Bernie's Troubles with Black Voters:
Do You Feel Me?
Two weeks ago we pointed out that the Iowa caucuses were not an appropriate measure of voter preferences because they are not secret and may have subjected each voter to pressure from neighbors or employers. In addition, the Iowa caucuses are held among predominantly white voters. While the Iowa caucuses do allow some glimpses of the effectiveness of the campaigns, the flaws did not make them predictors of how candidates will do later in the campaign. The Nevada caucuses, however, are more representative of the diversity of voters in the US.
What a difference a day makes. At the start of the week, many spoke about Bernie Sanders as the Democratic candidate who had the "wind at his back", the one with the "Big Mo. The Nevada caucus, held on Saturday, February 20 dealt a blow to the Sanders campaign. In the first contest in which Sanders faced an electorate closer to that of the US than Iowa or New Hampshire, he failed to deliver. More importantly, he lost Blacks by 54 percent and, at best, tied Clinton for the Latino vote.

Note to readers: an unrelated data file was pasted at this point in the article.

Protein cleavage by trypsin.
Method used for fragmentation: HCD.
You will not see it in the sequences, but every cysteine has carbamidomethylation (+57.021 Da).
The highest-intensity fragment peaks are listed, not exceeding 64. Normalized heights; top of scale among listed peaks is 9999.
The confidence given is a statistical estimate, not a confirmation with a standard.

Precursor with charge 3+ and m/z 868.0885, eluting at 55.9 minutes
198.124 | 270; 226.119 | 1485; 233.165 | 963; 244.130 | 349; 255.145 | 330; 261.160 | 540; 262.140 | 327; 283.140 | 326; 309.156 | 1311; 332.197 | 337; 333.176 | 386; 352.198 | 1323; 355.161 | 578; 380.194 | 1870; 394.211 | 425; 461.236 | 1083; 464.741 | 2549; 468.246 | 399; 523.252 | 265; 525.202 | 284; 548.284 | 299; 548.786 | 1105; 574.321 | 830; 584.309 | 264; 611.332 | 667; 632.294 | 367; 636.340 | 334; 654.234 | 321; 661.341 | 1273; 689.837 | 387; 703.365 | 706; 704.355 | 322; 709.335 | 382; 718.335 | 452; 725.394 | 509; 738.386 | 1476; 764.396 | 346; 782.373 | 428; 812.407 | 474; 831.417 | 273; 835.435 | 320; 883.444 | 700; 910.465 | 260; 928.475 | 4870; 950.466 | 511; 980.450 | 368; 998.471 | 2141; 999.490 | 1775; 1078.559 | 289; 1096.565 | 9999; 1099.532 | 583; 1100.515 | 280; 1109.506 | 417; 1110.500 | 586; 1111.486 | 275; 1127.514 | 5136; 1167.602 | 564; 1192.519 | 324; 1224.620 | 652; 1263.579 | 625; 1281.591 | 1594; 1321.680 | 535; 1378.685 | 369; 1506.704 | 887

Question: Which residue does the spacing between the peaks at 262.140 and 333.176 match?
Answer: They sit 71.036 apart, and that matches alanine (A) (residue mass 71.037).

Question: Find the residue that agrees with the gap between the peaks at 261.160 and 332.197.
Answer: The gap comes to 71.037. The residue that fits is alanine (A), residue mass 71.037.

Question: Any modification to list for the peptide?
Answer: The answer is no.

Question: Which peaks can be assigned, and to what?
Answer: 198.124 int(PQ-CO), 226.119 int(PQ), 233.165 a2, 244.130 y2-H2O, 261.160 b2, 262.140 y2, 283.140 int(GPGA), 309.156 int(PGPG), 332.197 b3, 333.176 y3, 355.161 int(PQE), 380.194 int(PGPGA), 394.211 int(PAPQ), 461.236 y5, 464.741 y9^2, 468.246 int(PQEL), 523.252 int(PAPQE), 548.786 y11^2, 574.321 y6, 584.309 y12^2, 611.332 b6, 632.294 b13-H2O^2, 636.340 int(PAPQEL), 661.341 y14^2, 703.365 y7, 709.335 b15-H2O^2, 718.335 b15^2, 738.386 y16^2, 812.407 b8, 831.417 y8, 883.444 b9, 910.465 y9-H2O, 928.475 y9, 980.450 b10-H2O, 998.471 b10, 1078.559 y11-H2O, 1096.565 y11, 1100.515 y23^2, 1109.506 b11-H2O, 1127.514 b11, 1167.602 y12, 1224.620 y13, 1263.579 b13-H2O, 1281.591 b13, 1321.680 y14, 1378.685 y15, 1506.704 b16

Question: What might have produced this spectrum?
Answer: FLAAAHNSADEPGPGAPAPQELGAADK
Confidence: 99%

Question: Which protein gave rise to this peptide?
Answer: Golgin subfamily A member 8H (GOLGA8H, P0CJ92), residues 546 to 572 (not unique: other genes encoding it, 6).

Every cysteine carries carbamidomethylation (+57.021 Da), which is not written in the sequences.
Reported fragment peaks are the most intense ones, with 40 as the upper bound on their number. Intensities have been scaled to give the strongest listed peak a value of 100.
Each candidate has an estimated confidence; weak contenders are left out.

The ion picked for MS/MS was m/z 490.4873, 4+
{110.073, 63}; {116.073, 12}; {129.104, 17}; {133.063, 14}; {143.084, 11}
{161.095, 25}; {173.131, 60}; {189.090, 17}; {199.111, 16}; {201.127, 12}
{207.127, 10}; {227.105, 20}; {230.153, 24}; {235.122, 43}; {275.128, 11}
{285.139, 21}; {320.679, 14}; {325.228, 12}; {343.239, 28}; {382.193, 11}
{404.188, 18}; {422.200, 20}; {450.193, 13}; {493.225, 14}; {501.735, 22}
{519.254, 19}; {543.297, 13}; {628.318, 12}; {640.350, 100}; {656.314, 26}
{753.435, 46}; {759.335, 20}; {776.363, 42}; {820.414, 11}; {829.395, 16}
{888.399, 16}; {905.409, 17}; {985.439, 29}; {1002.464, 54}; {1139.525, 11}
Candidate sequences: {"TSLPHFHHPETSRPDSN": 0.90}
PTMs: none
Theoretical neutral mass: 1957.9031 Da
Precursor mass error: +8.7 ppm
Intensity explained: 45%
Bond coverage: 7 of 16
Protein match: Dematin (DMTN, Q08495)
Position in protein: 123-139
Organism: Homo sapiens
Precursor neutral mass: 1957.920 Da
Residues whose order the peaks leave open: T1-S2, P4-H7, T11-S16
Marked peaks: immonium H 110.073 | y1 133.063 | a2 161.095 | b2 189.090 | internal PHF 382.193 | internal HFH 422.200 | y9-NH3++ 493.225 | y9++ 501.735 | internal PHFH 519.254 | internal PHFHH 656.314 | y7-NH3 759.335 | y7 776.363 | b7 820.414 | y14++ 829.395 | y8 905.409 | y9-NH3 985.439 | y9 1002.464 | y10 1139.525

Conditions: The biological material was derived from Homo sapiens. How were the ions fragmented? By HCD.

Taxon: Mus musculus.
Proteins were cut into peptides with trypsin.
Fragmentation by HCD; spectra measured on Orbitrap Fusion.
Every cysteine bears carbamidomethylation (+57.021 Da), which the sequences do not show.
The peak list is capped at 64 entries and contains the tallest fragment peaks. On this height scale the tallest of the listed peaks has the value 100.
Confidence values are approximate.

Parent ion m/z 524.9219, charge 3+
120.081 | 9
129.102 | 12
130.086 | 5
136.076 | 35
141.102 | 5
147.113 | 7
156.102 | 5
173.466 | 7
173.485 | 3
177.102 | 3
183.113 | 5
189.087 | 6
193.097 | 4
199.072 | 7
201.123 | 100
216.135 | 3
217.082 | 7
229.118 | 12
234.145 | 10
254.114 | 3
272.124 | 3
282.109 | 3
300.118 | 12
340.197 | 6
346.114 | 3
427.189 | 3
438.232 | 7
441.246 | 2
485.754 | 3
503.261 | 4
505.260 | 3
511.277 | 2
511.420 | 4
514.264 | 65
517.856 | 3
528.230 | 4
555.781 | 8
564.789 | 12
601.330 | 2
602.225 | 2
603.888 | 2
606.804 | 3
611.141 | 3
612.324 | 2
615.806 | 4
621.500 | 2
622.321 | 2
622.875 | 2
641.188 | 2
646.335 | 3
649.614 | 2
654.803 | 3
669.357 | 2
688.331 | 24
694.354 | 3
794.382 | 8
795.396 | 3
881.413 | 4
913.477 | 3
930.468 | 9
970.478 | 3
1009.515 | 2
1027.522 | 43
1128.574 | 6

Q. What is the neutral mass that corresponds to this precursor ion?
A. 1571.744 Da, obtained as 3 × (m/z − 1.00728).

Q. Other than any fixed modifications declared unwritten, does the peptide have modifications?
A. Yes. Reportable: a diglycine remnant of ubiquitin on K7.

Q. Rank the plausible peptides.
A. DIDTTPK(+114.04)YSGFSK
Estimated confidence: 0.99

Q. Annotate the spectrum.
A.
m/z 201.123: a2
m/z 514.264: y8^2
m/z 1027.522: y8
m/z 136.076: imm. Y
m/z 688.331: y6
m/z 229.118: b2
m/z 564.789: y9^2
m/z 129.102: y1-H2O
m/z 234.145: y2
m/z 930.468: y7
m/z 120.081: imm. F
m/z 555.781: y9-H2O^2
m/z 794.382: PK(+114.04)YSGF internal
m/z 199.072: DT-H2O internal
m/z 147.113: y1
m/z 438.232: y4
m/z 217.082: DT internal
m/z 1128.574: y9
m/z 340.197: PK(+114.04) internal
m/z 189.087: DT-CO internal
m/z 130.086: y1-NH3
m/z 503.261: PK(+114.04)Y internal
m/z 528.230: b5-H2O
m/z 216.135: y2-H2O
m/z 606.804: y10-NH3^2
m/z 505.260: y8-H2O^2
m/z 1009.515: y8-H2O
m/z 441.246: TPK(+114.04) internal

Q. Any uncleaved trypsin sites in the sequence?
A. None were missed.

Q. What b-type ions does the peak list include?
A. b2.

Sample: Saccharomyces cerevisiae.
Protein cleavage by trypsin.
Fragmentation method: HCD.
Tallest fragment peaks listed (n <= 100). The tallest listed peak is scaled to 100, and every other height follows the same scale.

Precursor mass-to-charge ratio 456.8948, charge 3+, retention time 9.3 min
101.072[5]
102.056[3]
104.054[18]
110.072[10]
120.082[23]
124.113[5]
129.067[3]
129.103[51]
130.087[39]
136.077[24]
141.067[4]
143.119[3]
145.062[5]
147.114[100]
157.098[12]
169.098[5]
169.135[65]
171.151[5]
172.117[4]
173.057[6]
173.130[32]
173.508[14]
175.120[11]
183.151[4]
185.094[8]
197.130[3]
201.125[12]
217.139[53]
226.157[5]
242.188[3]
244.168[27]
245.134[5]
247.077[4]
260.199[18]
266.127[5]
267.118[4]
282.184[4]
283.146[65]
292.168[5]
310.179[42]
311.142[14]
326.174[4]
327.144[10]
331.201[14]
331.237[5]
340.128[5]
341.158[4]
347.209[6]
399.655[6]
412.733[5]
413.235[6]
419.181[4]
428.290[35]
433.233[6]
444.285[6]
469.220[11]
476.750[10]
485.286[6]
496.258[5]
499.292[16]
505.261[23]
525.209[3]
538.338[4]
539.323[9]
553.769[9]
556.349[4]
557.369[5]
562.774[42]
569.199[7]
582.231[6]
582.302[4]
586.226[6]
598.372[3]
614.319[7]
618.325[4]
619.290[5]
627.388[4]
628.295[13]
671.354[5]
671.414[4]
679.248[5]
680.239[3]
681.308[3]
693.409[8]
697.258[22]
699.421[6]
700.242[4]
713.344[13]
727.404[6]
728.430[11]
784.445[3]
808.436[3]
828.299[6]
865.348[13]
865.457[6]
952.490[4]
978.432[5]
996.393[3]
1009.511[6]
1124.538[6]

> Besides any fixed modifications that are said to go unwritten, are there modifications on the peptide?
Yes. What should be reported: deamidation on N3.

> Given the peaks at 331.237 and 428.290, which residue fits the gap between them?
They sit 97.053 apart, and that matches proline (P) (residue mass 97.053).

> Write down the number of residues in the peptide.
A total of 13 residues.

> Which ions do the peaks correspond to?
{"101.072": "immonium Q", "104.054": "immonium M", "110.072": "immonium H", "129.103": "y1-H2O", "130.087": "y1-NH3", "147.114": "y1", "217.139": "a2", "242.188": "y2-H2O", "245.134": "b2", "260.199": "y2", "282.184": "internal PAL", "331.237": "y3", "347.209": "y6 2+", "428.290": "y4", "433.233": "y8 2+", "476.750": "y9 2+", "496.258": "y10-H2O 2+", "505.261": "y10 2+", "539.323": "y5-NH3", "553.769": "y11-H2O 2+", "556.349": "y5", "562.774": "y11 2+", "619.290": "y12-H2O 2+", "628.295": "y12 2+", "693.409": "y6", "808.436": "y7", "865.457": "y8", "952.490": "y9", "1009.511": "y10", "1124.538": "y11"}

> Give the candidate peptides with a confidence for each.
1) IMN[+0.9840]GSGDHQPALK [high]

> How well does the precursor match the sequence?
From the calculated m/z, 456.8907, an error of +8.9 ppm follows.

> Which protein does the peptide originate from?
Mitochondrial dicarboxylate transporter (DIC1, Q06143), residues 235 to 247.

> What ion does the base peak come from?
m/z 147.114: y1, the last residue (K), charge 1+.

The polling for the next primary in South Carolina to be held on Saturday, February 27, has Clinton leading Sanders by as much as 55 percent among Black voters. Why don't Blacks feel the Bern? After all, his economic program will help Blacks as much as Whites, if not more. And, he has supported Black Lives Matter. The Sanders campaign steadfastly contends that the problem is that the Black community doesn't know him well yet, a condition that it is addressing. Sanders, however, is certainly known by the Congressional Black Caucus and has failed to garner broad support among its members. He has recently met with Civil Rights leaders, and has the support of some well-known Black intellectuals.
An alternative explanation is that Bernie and the Progressive Movement may rely too much on relationships as an instrument to attain their progressive goals. Blacks value relationships as an end in themselves and Bernie, until now, has not established the bonds needed to show that he values the relationship with Blacks. Bernie's march with Reverend Martin Luther King and his leadership in a protest against segregated University of Chicago housing don't show a continuous bond with the Black community.
If our hypothesis is correct, it will take Bernie longer than this election season for Blacks to "feel him".